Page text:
According to its organizers, research shows that most girls lose interest in fields of study that lead to engineering careers long before they enter college, a disturbing statistic that may have something to do with the fact that math and science are, like, totally for nerds. But experts have identified a global shortage of engineers, and say that as other nations begin competing for the same limited pool of qualified workers, it could lead to a so-called "war for talent," which, if it's anything like a female engineer catfight for talent, sounds like it might be seriously hot.

Then again, meeting a real live engineer might be just the inspiration a young woman needs to pursue her dream in the field. And believe me, I know a few engineers who certainly wouldn't mind

 

 
 

meeting some real live young women. So go on…today, why not introduce a girl you love to the exciting world of engineering? Then tomorrow when it's all over, why don't you go fix me another sandwich, okay, babe? Thanks, honey. That's a good girl.

Also today, Bush continues his international tour, meeting with Russian President Vladimir Putin. First topic on the agenda: "Hey, Vlad, sorry about that whole Miracle on Ice thing awhile back. No hard feelings, eh?"

 

 

Friday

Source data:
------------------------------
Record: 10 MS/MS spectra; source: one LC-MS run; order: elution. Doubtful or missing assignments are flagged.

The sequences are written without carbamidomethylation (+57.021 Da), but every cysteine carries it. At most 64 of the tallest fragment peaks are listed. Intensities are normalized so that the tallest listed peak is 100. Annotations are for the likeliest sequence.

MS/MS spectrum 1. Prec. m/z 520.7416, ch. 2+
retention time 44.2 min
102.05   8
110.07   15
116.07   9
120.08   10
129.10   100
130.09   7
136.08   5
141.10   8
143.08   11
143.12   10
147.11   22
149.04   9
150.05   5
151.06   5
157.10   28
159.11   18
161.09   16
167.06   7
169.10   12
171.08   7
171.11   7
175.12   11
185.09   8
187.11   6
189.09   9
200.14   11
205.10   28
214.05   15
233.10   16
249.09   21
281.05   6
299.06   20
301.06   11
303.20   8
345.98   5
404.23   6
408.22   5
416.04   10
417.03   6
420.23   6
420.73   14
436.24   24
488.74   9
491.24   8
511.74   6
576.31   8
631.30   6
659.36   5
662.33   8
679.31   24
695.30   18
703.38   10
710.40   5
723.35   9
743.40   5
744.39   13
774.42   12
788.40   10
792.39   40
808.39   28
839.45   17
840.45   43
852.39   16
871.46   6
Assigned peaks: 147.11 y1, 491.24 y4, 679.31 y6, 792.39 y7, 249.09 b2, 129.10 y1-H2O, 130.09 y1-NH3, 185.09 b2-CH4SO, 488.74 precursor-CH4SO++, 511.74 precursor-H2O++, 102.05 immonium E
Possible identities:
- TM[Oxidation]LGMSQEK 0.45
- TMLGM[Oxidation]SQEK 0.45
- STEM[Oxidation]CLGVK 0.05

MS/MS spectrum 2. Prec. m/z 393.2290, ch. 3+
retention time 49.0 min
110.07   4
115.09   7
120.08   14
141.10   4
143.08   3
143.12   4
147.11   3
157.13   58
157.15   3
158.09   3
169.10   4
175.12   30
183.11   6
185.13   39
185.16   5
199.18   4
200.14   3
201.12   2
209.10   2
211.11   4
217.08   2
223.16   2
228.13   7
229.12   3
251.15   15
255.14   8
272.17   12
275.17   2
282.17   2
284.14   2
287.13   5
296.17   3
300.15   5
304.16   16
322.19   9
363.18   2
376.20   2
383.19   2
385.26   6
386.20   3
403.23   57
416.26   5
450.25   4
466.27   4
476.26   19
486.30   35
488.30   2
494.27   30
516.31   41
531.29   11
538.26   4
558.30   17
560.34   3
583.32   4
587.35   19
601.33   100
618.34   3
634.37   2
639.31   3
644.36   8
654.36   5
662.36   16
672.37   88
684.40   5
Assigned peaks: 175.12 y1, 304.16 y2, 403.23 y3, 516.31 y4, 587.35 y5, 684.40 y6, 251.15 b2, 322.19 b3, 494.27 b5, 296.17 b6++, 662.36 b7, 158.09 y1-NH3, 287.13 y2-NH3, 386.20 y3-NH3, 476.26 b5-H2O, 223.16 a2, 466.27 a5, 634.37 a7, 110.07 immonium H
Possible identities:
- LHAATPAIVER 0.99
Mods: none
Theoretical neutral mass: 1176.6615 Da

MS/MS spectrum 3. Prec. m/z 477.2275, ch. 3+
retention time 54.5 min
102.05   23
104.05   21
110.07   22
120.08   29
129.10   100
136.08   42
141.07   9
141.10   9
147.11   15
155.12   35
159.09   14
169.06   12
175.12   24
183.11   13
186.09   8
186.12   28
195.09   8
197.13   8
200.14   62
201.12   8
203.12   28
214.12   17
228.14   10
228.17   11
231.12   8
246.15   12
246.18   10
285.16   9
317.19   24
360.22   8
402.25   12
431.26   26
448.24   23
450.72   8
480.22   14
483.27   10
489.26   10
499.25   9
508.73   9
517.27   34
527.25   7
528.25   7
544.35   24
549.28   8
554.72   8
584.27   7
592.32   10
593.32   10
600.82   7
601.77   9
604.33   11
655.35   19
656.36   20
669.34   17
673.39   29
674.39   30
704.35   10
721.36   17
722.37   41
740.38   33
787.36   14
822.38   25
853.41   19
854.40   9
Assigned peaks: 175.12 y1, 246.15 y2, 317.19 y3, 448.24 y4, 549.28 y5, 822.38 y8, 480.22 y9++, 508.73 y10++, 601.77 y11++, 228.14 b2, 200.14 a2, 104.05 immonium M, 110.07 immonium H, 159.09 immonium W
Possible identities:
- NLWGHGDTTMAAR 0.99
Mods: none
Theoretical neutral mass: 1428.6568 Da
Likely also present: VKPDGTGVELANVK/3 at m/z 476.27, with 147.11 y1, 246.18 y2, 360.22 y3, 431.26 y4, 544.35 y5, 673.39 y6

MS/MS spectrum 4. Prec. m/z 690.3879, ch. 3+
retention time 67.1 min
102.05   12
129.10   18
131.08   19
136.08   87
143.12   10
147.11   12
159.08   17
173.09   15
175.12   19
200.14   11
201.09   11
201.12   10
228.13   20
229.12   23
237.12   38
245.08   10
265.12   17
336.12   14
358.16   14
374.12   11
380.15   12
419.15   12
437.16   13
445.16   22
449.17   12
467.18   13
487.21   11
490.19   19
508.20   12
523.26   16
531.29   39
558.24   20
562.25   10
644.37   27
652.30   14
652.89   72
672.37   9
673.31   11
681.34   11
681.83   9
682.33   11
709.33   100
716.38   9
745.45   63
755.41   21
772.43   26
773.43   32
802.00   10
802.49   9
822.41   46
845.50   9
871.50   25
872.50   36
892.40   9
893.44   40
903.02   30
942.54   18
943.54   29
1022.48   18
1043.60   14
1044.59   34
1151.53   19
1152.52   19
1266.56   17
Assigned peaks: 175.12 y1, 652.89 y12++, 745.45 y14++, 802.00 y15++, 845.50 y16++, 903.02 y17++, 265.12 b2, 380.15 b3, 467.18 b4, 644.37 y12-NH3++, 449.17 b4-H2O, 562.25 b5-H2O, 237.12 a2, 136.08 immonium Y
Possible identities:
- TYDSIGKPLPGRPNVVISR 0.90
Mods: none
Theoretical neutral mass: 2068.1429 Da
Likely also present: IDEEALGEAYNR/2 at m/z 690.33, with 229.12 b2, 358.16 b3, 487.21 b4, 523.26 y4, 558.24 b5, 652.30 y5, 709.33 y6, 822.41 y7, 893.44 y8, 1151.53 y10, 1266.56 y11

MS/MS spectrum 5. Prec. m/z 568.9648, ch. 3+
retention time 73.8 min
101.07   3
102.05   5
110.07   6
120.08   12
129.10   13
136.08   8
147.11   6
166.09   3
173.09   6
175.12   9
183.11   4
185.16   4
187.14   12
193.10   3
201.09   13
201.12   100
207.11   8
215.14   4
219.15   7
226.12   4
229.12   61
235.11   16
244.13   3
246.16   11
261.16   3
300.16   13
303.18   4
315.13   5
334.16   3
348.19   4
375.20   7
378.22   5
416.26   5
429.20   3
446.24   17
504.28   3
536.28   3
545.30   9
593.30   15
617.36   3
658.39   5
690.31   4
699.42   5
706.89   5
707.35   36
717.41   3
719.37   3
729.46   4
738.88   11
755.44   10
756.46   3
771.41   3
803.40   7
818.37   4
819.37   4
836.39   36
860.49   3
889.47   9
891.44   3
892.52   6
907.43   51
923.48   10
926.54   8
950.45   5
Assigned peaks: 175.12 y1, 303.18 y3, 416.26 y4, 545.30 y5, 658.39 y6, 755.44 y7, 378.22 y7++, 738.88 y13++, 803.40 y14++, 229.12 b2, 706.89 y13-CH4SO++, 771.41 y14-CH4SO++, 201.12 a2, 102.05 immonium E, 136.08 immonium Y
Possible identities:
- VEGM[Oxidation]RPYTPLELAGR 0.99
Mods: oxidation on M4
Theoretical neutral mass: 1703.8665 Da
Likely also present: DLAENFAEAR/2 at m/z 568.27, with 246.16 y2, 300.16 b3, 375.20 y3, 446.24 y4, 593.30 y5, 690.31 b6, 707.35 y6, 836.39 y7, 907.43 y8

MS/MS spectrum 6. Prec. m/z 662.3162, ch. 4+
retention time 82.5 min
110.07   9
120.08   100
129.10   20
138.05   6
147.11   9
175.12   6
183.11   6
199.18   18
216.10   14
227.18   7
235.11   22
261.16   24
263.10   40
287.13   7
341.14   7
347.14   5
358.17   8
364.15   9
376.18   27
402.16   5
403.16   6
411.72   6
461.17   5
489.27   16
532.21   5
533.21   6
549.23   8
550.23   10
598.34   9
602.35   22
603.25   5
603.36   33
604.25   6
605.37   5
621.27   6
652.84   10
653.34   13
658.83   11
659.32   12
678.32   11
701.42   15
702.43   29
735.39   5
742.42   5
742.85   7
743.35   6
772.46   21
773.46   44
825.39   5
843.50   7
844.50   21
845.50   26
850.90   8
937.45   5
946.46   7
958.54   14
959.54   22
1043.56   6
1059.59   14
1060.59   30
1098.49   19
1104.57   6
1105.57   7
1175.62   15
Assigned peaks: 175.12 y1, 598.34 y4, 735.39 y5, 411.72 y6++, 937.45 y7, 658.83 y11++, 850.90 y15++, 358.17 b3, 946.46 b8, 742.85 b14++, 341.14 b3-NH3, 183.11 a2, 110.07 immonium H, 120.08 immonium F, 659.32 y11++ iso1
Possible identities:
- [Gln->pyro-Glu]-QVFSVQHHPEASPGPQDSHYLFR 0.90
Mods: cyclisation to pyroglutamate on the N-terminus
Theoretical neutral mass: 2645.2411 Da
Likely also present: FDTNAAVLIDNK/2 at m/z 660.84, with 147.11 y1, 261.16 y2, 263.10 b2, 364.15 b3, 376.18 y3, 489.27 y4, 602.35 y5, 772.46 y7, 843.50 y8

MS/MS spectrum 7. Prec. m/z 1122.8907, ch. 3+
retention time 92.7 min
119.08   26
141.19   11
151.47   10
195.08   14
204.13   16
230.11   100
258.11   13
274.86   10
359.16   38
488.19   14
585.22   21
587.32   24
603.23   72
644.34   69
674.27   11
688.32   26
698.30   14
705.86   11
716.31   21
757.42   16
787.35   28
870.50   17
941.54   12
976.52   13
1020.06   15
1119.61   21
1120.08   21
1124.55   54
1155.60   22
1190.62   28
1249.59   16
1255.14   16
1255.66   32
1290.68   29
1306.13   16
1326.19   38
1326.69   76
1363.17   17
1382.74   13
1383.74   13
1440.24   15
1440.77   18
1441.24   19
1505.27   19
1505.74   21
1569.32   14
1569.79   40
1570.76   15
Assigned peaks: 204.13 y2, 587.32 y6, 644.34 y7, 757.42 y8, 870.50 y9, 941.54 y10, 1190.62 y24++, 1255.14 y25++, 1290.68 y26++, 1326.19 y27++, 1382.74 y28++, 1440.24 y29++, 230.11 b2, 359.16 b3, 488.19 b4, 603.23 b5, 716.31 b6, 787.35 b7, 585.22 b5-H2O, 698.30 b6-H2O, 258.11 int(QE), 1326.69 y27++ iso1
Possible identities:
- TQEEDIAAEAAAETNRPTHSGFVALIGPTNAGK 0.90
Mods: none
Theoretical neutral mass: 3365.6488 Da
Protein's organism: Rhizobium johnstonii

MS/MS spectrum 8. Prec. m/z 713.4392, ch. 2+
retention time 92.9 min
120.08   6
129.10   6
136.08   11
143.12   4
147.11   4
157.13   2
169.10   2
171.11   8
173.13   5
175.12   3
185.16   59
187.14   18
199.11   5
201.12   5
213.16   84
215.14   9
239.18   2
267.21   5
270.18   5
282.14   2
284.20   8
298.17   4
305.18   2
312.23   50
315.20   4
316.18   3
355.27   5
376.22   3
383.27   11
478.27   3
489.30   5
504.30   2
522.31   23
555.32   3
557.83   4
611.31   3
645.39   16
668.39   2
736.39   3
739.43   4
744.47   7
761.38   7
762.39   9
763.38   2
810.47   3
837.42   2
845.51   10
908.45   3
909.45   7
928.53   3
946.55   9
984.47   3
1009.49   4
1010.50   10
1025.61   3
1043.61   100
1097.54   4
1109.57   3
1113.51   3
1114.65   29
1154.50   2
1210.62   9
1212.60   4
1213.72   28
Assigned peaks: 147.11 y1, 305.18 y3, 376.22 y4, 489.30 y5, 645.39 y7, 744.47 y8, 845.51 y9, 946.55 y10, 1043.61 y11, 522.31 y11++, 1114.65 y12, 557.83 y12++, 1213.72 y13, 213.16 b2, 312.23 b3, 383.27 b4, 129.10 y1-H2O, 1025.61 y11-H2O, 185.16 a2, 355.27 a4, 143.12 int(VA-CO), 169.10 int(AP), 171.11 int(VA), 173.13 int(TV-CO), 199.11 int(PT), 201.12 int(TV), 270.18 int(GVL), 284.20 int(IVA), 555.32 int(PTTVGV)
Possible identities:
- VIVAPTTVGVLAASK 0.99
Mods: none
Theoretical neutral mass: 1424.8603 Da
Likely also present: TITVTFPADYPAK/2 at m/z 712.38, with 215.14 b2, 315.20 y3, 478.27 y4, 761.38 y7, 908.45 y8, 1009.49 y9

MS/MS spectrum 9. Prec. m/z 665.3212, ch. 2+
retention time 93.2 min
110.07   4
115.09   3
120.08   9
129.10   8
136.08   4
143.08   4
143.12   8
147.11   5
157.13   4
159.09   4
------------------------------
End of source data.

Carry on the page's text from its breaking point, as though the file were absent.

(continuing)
Sure, the Academy Awards aren't until Sunday night, but today's the day you better get started preparing for your awesome Oscar Night party! What will your theme be? Should your guests come dressed as their favorite nominee for Best Art Direction? Maybe an Oscar pool in which participants lose a finger for each wrong answer? Or perhaps the attendees can each bring a hilarious Oscar-themed food item. Jamie Lox, anyone? How about a Million Dollar Babka or some Vera Drake's Cakes? Or a steaming pot of Maria Full of Grits? Please, somebody stop me. I could play this game all day.

Unfortunately, something's gotta be done to spice up Hollywood's big night. The year was something of an unimpressive one for cinema, and even worse than the rather ho-hum nominees is the fact that nobody seems to really agree on too many other films the Academy ignored. Okay, okay, tell me Paul Giamatti got robbed enough times and I'll believe you, but this year's Oscar ballots seem particularly unrepresentative of what really got people talking about movies this year. Was it really the score that made "The Passion of the Christ" such a cinematic event?

So with Sunday night's broadcast most likely a

 

 

snooze, it's never too early to start handicapping next year's Oscars. Who cares if it's only mid-February? Already there's buzz to spare. Look for one of those kids from "Are We There Yet?" to be an early lock for Best Supporting Actress. "Robots" has got nothing on "Pooh's Heffalump Movie" for Animated Feature. And next February, remember you heard it here first. For Best Picture? Two words: Constan. Tine. Man, when Keanu slams his forearms together to display that pentagram, it makes me all gooey. Let's just give the man a statuette and be done with it.

 

Jason Reich is a two-time Emmy winning writer for The Daily Show With Jon Stewart.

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INCOMING! runs every Monday on The Black Table.